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Pappus-Guldinus Theorem

  • Thread starter suspenc3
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  • #1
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http://img244.imageshack.us/img244/9114/centroidsdq6.th.jpg [Broken]

The book only briefly covers this section and there is an example with a sphere, but I dont really know how to get started.

Heres what I tried:

I basically cut the upper region up into three rectangles, two of them having negative area:

triangle 1)[tex]A=240(100)=24000mm^2[/tex]
[tex]\bar{y}=250mm[/tex]
Distance travelled by C [tex]2\pi(250)=1571mm[/tex]
Volume = [tex]1571mm(24000mm^2=37704000mm^3[/tex]

And then the same thing was done for the other two rectangles of negative area, and then a total volume was found. From this I found a mass which I think is wrong.

Is this the right approach?
 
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Answers and Replies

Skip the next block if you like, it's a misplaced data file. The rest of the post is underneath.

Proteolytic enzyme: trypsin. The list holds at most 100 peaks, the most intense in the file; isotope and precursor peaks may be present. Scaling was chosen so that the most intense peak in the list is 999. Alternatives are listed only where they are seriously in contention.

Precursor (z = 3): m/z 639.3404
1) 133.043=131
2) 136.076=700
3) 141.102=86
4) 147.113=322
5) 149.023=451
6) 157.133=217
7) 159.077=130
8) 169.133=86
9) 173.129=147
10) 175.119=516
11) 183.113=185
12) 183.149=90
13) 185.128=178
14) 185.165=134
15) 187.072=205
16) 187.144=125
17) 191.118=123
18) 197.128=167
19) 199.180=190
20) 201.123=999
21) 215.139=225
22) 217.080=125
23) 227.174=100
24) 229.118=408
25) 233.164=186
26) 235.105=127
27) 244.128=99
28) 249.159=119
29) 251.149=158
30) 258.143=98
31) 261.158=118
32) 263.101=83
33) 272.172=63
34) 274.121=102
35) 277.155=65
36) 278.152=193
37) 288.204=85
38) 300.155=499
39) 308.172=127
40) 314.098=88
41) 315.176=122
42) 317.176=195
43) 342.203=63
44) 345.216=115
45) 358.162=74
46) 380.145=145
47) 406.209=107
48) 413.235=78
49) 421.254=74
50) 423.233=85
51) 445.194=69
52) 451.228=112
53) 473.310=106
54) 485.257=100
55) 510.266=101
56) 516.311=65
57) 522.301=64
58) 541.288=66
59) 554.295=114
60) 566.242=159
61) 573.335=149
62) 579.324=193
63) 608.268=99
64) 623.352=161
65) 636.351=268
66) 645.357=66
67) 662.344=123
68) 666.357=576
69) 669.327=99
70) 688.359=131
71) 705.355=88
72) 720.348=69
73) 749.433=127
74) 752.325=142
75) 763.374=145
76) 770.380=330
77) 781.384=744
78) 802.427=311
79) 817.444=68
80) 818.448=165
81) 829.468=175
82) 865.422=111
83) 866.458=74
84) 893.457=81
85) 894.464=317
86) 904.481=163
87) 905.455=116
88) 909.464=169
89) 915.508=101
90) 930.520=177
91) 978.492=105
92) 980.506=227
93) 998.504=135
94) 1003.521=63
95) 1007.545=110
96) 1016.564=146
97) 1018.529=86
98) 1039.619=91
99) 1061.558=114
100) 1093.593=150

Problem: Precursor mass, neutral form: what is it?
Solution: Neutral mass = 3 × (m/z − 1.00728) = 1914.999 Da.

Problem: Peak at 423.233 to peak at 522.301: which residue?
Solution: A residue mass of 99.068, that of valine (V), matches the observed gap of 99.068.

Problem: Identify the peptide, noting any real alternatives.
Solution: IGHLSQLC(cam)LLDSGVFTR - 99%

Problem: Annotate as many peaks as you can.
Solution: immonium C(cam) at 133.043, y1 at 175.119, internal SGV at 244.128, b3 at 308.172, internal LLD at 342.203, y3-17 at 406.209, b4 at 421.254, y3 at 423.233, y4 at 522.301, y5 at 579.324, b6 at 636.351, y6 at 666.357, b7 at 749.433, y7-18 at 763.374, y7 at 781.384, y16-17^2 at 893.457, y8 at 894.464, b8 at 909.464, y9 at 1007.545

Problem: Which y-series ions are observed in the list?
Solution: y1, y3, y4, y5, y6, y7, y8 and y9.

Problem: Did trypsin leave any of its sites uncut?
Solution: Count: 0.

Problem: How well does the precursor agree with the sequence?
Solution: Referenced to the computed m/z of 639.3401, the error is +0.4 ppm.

• #2
hage567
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I don't really know what the Pappus-Guldinus Theorem is or how to apply it, but couldn't you find the volume by using the differences in areas of circles for the each of the sections of different thickness multiplied by the thickness? Just a thought, maybe it might be useful as a check to see if you get a consistent answer.
 
  • #3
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Yeah I could try that, I'd still like to know how to apply this theorem though
 
  • #4
hage567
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Sorry, I'm not familiar enough with it to be of much use. I'd be more helpful if I could. :redface:
 
  • #5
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I looked it up; if I understand it is the Vol=planform times the distance the centroid would travel in sweeping out the object.

What I tried is to break into the three rectangles the centroids of each should be easy to figure by symmetry.

I get 2pi(30*100*(80+15)+250*30(110+125)+60*100*(360+30))=
2pi(3000*95+7500*235+6000*390)=
2pi(285,000+1,762,500+2,340,000)=27,567,475.5mm^3=
.0275m^3
 
  • #6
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ahhhhh, yeah that makes sense!

how many kilos are in a Mg?(Megagram?)

1000?
 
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  • #7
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i have never heard of such a creature, my guess would be the same.
 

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